When planning my trip to Scotland, I didn’t plan nearly as much for my time in Edinburgh as I did for my time in Glasgow. I stayed with my friend Flora in Edinburgh, and I hadn’t seen her in two years, so I was more concerned with catching up with her than anything else. So before I visited her I jotted down a few things I wanted to do in the city and that was that.
My first night at her house, we sat down at the kitchen table and jotted down all the possible things we could see and do in Edinburgh, and I was honestly a bit shocked. For such a small city, there’s so much to do! I’ve jotted down 15 of my favorite things to do in Edinburgh and I’ve tried to include a few things that you won’t find on the usual Trip Advisor lists. If there’s anything I’ve forgotten to share, please let me know in the comments!
Visit Edinburgh Castle
Edinburgh Castle is easily the hottest attraction in the city, and while I enjoyed my visit, it wasn’t my all-time favorite castle experience. Why am I putting it on this list? Because I know you’ll visit it anyways, so I figured I’d get my two cents in.
The view of the city from the castle is insane, and the history of the place makes my head spin (in a good way!). The two main things I didn’t love about the castle were: 1) all the people—holy cow were there a lot of visitors—and, 2) the lack of decoration inside the castle. It’s very possible I visited on a particularly crazy day because the Fringe festival was going on when I visited, but regardless there were hoards of people in every single room I went into. So many, in fact, that it was difficult to read the placards in each room.
In regards to the lack of decoration in the castle, I don’t think that would have bothered me had I expected it (which is why I’m filling you in now!). Since the castle hasn’t been used by royalty for centuries, it makes sense that the interior wouldn’t be decked out.
The moral of the story is that you should visit the castle as early in the day as possible and be prepared to use your imagination to see what the castle might have looked like in its heyday. If you visit with those two things in mind, you’ll have a fab visit.
Visit Holyrood Palace
While I’m not keen to visit Edinburgh Castle again, I’d walk through Holyrood Palace again in a heartbeat. The palace is still used by Queen Elizabeth, and she stays here for one week every summer (she apparently throws a phenomenal garden party while she’s in town). The palace is decked out to the extreme, and while there I found myself googling how much a solid silver chandelier would cost (quite a lot, unsurprisingly). The dining room was easily my favorite room in the entire palace, but I also enjoyed touring the rooms of Mary, Queen of Scots. As with Braveheart, I realized after touring Holyrood Palace that the CW’s show Reign isn’t anything like Mary’s real life. Rookie mistake, I should’ve known!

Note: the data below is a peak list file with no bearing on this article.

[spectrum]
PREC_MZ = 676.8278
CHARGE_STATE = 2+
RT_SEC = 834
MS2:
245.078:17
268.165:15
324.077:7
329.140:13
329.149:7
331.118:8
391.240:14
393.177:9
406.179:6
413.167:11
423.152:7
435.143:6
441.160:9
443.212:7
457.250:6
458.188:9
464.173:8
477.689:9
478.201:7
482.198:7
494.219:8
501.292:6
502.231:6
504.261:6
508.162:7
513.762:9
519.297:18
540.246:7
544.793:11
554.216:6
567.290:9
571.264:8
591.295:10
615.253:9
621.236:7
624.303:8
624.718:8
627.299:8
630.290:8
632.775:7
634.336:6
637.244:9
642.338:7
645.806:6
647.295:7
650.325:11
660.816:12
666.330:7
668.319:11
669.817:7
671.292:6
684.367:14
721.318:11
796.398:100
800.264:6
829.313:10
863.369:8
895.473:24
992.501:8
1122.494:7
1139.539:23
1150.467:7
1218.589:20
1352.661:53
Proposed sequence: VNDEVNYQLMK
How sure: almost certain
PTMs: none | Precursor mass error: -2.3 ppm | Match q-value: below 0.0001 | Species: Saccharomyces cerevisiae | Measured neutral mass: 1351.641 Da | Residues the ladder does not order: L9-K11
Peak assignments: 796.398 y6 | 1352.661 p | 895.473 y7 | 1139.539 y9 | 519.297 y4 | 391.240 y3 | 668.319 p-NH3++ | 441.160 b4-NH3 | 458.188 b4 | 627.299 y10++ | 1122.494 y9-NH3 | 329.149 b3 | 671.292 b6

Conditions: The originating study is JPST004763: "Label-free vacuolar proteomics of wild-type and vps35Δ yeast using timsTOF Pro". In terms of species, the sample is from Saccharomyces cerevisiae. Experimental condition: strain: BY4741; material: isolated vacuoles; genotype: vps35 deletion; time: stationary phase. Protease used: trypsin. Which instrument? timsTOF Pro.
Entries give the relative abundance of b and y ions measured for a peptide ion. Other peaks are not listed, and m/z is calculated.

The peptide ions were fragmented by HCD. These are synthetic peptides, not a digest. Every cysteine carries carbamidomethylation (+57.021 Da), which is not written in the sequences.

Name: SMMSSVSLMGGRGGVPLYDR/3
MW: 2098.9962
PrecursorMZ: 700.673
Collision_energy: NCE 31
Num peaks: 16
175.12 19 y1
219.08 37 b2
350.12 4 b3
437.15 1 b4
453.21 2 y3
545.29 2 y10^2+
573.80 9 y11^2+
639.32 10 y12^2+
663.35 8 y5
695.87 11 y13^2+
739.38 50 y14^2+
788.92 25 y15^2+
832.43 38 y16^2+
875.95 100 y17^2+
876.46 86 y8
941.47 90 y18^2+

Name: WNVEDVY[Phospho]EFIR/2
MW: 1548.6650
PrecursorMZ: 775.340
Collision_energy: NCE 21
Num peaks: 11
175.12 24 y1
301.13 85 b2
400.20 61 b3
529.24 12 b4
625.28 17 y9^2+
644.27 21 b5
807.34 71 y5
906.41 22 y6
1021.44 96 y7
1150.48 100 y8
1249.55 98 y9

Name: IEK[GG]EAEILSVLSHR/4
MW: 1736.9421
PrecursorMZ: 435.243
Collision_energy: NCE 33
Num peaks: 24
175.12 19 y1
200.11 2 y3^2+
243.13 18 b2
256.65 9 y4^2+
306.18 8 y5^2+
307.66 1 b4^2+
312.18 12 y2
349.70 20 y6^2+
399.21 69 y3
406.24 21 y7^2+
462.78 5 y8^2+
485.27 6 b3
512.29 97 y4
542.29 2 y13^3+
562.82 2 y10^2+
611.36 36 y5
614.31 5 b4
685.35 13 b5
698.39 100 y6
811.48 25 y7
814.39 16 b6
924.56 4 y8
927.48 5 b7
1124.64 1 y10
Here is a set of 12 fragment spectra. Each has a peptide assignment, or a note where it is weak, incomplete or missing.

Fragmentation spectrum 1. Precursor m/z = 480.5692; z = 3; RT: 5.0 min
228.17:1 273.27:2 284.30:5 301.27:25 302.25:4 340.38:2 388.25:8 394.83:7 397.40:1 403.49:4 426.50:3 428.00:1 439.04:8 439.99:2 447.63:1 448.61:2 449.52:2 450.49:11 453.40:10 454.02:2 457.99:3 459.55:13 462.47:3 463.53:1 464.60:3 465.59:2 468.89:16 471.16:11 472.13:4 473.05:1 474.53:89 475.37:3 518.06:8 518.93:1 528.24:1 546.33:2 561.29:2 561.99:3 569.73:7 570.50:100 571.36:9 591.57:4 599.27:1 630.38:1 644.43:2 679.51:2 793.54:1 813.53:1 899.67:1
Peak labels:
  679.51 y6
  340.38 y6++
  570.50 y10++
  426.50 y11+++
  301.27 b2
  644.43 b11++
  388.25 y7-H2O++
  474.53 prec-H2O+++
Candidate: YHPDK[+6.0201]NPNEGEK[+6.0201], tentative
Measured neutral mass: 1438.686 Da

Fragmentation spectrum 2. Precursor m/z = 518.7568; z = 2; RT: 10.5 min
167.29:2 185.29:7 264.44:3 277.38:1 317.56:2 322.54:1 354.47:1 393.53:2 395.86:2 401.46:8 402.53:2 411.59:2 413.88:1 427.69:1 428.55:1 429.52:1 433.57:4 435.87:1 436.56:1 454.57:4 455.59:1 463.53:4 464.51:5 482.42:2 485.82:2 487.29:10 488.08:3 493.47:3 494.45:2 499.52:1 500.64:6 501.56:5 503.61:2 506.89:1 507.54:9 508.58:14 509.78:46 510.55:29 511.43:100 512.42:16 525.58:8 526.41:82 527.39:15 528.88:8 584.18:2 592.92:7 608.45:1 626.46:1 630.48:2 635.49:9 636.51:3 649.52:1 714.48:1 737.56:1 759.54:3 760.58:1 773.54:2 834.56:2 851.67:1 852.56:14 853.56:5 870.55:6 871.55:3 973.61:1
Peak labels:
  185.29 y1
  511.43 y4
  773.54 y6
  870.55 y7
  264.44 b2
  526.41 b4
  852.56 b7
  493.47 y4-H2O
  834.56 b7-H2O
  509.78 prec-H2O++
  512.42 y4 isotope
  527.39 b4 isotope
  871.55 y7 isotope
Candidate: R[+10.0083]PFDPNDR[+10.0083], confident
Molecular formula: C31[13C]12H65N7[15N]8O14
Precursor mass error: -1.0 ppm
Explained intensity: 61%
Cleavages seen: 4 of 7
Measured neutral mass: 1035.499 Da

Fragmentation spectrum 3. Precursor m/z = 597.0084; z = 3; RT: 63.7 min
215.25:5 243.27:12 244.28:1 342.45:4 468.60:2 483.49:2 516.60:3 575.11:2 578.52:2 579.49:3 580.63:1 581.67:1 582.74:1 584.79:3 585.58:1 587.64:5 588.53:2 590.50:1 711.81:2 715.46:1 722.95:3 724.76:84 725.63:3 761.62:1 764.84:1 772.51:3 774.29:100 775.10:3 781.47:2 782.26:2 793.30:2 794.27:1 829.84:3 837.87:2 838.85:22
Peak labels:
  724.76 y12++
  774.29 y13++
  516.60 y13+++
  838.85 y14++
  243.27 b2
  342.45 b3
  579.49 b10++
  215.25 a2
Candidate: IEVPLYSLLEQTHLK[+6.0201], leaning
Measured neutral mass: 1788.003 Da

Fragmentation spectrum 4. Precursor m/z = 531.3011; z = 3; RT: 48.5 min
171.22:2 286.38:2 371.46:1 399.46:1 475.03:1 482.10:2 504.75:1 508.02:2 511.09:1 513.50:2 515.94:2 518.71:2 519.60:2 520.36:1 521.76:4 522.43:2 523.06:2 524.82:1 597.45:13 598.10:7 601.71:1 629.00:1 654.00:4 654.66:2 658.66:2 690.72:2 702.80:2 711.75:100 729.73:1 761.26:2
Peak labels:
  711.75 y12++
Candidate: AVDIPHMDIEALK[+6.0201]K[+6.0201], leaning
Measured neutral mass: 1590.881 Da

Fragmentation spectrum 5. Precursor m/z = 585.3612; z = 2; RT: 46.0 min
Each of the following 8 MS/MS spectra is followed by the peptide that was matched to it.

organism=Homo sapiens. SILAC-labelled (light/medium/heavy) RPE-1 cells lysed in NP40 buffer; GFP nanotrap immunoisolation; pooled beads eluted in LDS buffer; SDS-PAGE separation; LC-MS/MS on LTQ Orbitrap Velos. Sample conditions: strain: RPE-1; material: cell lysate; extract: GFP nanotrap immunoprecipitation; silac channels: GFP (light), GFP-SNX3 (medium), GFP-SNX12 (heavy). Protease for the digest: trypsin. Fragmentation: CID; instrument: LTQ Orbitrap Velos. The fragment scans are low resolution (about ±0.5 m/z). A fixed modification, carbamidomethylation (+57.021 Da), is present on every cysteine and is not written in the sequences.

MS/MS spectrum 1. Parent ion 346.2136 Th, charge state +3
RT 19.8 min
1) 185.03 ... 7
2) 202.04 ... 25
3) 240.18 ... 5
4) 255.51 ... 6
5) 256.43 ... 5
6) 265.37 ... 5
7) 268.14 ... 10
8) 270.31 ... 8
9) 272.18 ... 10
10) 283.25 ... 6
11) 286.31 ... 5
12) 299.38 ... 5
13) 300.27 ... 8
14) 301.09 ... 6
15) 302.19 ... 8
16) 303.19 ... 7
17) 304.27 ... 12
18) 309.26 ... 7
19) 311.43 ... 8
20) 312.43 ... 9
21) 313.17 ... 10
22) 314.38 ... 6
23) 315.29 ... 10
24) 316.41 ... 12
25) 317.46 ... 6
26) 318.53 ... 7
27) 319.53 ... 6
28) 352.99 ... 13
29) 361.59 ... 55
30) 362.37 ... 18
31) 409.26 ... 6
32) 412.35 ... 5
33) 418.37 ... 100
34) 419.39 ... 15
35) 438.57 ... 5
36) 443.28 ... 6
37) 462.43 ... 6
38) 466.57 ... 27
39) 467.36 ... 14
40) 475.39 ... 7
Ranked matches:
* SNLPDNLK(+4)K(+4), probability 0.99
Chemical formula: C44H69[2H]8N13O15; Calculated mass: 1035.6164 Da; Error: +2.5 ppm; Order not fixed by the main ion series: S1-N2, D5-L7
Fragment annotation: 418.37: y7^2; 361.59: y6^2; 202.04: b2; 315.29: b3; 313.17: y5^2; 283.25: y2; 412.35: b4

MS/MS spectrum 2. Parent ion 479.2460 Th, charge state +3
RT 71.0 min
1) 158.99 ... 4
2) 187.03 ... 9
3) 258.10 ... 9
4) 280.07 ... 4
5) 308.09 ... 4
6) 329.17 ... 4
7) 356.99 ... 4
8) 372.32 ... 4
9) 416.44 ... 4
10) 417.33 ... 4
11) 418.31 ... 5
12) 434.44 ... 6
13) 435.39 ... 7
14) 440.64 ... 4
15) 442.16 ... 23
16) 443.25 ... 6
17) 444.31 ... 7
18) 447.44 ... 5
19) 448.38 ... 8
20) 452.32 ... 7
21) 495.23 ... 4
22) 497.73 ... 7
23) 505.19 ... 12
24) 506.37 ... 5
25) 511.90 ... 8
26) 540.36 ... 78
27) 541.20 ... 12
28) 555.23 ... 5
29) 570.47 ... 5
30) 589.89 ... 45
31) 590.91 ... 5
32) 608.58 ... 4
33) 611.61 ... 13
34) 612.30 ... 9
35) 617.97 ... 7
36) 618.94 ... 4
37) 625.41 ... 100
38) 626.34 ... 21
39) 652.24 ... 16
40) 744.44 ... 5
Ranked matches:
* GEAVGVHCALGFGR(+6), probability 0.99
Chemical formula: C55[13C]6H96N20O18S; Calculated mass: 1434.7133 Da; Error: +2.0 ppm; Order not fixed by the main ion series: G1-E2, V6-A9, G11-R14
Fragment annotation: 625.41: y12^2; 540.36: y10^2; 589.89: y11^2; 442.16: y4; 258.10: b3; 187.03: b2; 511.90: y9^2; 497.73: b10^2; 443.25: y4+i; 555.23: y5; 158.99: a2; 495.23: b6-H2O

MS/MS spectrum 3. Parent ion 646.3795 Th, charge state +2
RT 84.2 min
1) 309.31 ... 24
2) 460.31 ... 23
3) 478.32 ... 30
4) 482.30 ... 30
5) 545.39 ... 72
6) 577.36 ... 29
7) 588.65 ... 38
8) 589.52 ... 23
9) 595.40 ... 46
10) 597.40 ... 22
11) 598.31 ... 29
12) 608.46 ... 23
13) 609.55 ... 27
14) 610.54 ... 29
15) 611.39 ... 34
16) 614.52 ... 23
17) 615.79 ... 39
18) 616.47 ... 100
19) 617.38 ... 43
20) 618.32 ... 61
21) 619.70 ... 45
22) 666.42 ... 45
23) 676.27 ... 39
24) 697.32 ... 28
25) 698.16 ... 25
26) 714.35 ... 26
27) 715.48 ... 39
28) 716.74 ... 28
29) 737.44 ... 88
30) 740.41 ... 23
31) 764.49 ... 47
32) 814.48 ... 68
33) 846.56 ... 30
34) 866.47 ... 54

After the tour of the palace itself was over, I walked out the back and was shocked to find myself in the remains of Holyrood Abbey. In all my research, I had somehow overlooked the fact that Holyrood Palace is right next to an old abbey. The roof is missing, but the walls are still intact. I can only imagine how beautiful the abbey must have been.
Holyrood Palace even has an art gallery, called the Queen’s Gallery. It costs a small fortune to enter (maybe another 10 pounds onto your palace ticket), so I didn’t visit. I’ve heard it’s lovely though!
Hike Arthur’s Seat
Arthur’s Seat is a massive hill in the middle of the city that has arguably the best view of Edinburgh. Definitely make the hike in sunny weather (it’s about 30 minutes up, depending on the route you take), otherwise it might be too cloudy for you to get a good view of the city. I’ve written more about Arthur’s Seat in my post about the best views of Edinburgh, which you should give a read if you haven’t yet.
Window Shop on the Royal Mile
I’m sure Edinburgh locals hate the Royal Mile, but it’s so fun to visit as a tourist! It’s shop after shop selling everything Scottish you could possibly want—tartan scarves made out of cashmere or wool, shortbread, fudge, all sorts of plaid outwear, and more.
My personal favorite discovery was butter tablet, which tastes like a praline cookie (like what you get in New Orleans), minus the chunky bits. Of course, everything sold on the Royal Mile is extremely overpriced, but if you’re not interested in hunting for better bargains elsewhere, you might as well window shop here! I recommend walking down the Mile after you’ve visited the castle in the morning, though you’ll run into lots more tourists while you’re window shopping.
Walk up Calton Hill
Calton Hill is a bit of a hike as well, but the view is worth it. There are lots of buildings at the top that you can explore, and you can easily burn an hour here just taking in the view and trying to climb the Acropolis. For more info on the Hill, check out my blog post here.
Walk Through St. Andrews Square
St. Andrews Square is on the smaller side, but it’s very pretty and has a nice green in the middle to rest your feet if you’re tired. It’s also a good place to hang out if you need a break from the crowds of the Royal Mile but don’t want to walk too far away from the city center.
Visit Hopetoun House